Jeanne Heuving’s The Transmutation of Love and Avant-Garde Poetics is now out from the Modern and Contemporary Poetics series of the University of Alabama Press. Heuving claims that this writing of love is defining for avant-garde poetics, identifying how such important discoveries as Pound’s and H.D.’s Imagism, Pound’sCantos, and Duncan’s “open field poetics” are derived through their changed writing of love. This book places H.D. at the center of Modernist invention. There are chapters in the book on “Imagism as Projective Love” and on “Being in Love and Writing Love,” as well as individual chapters on H.D., Pound, Robert Duncan, Nathaniel Mackey, and Kathleen Fraser.
Jeanne Heuving has written an ardent study of the metamorphosis of Western love and its classic poetic tropes involving desire and the poetic objects of longing, by proposing an altered configuration of eros in modern and contemporary poetry. Resisting the attack on or the reduction of love as only a literary or social convention, and acknowledging changed relations of gender and altered knowledge of sexualities in modernity, Heuving treats the poetic practices of Pound, H.D., Duncan, Fraser and Mackey and offers serious theorizing on the poetics of Amor. This vibrant contribution to poetic criticism makes claims for love as ecstatic perception, the I as “othered” in love, and the affects and effects of this eros, all going beyond the poetry of the yearning gaze and the static beloved into a wider libidinal field. In fascinating readings and deft theoretical insights, she tracks the implications of this re-articulation of eros for poetic languages, formal innovations, textual subjectivities, and poetics.”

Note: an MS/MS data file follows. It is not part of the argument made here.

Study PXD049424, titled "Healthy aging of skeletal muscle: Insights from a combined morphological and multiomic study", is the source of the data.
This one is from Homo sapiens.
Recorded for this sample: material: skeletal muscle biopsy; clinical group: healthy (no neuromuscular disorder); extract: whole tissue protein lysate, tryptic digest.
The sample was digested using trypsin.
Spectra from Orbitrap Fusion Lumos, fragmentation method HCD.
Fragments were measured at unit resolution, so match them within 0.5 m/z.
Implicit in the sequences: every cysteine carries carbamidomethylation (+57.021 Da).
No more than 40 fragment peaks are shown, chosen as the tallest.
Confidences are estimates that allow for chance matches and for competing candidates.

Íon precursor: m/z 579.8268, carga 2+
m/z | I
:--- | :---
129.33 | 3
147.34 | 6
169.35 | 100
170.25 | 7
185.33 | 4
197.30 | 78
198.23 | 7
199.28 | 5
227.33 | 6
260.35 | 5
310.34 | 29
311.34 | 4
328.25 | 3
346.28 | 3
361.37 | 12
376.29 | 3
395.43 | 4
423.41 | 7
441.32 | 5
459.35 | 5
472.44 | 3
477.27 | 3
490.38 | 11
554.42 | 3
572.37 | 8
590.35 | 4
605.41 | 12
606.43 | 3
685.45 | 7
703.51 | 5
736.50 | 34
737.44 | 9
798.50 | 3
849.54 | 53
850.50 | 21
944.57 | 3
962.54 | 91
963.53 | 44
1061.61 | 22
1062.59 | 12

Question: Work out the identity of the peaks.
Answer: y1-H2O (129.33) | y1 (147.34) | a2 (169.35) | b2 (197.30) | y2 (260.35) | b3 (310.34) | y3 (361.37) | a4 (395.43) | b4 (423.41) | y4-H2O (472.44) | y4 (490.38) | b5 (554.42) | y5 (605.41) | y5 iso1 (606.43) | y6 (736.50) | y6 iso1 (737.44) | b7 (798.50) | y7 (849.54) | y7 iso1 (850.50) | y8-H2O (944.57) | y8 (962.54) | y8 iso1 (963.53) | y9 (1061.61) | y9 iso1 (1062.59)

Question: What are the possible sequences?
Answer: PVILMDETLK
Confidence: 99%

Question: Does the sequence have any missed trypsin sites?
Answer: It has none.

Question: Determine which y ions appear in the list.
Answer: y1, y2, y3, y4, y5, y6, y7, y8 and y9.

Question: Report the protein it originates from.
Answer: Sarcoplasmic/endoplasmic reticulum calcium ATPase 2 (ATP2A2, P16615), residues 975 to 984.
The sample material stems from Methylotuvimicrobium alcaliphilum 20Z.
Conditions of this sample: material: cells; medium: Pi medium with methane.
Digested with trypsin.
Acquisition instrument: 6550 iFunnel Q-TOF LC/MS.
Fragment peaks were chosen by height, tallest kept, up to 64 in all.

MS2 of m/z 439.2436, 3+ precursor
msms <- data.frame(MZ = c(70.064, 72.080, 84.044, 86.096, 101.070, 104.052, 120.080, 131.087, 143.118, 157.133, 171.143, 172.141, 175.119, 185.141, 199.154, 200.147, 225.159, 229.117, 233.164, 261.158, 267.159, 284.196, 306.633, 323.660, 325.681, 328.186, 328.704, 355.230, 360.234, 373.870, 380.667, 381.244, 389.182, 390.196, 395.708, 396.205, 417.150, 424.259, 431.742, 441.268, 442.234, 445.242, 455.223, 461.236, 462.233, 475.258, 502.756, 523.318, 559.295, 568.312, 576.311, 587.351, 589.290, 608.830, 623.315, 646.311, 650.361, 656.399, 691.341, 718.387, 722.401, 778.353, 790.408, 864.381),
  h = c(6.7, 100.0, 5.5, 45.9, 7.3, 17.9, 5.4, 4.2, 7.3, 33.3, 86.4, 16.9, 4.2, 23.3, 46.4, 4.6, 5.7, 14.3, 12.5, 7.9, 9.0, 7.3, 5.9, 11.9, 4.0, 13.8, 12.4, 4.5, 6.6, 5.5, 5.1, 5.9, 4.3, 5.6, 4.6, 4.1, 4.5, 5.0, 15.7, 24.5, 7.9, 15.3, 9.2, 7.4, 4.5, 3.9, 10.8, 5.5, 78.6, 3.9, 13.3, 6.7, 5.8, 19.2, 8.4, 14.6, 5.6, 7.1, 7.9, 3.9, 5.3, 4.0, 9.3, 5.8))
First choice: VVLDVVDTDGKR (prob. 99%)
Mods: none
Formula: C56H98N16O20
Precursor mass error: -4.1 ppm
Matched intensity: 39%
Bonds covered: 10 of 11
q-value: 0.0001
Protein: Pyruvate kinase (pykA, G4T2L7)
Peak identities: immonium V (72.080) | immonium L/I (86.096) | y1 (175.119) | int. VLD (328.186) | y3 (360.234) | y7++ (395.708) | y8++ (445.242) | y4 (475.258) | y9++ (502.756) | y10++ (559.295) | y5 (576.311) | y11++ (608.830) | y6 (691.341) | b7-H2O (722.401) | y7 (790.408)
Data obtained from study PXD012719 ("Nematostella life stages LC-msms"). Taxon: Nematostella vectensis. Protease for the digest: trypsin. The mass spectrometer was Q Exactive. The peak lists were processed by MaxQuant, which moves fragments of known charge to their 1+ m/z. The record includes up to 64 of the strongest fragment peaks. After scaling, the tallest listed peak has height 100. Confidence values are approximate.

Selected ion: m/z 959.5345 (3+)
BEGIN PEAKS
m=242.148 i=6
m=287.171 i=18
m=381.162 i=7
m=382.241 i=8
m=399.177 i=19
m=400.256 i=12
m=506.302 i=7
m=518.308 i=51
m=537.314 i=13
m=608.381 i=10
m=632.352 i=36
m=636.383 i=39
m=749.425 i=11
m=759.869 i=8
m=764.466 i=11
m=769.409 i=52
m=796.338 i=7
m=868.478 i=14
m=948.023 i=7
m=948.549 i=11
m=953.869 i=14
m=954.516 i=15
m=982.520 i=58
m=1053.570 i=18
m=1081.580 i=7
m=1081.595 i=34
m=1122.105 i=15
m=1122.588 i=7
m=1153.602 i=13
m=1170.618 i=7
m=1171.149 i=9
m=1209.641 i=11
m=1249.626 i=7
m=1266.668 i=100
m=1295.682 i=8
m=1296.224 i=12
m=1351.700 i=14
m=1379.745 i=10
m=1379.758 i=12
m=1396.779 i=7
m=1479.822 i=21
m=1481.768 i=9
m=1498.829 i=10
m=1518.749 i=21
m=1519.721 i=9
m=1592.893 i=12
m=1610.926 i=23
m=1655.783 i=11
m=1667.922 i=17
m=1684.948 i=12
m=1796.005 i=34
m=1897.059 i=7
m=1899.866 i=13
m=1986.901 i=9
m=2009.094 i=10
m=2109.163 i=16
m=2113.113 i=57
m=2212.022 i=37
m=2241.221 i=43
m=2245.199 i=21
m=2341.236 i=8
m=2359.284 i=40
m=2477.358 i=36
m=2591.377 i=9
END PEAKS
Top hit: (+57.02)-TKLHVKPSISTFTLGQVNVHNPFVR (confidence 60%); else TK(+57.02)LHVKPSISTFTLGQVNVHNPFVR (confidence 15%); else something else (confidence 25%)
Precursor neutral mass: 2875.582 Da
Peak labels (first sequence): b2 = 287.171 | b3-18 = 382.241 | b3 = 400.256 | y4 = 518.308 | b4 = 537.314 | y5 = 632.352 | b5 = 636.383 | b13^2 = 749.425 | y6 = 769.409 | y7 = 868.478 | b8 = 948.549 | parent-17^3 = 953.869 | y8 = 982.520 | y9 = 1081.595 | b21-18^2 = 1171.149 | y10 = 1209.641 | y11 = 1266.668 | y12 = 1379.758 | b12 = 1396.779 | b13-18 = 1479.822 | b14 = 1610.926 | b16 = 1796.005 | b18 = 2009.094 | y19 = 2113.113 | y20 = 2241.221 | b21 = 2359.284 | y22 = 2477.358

—Rachel Blau DuPlessis, author of The Pink Guitar: Writing as Feminist Practice, Blue Studios: Poetry and Its Cultural Work, and Purple Passages: Pound, Eliot, Zukofsky, Olson, Creeley, and the Ends of Patriarchal Poetry
“The Transmutation of Love and Avant-Garde Poetics proposes that the engagement of sexual love and its energies is the source of the creative power in some of the most interesting poetry written in the past one hundred years. Asserting the value of a ‘projective love and libidinized field poetics,’ Jeanne Heuving astutely draws our attention to the erotic transformations that animate the poetry of Pound, H. D., Duncan, Mackey, and Fraser, assessing changes through the psychodynamic propositions of Plato, Freud, Lacan, and Kristeva. The result is a truly enlightening insistence on the connections between these poets’ formal innovations and the topic of sexual love, whose permissions Heuving ingeniously finds submerged as a slowed down, introjective set of relations in Olson’s ‘Projective Verse,’ a discovery I find revelatory. The whole book, sharply written and superbly argued, should alter the way American avant-garde poetry is read.”
—Peter O’Leary, author of Phosphorescence of Thought and Gnostic Contagion: Robert Duncan and the Poetry of Illness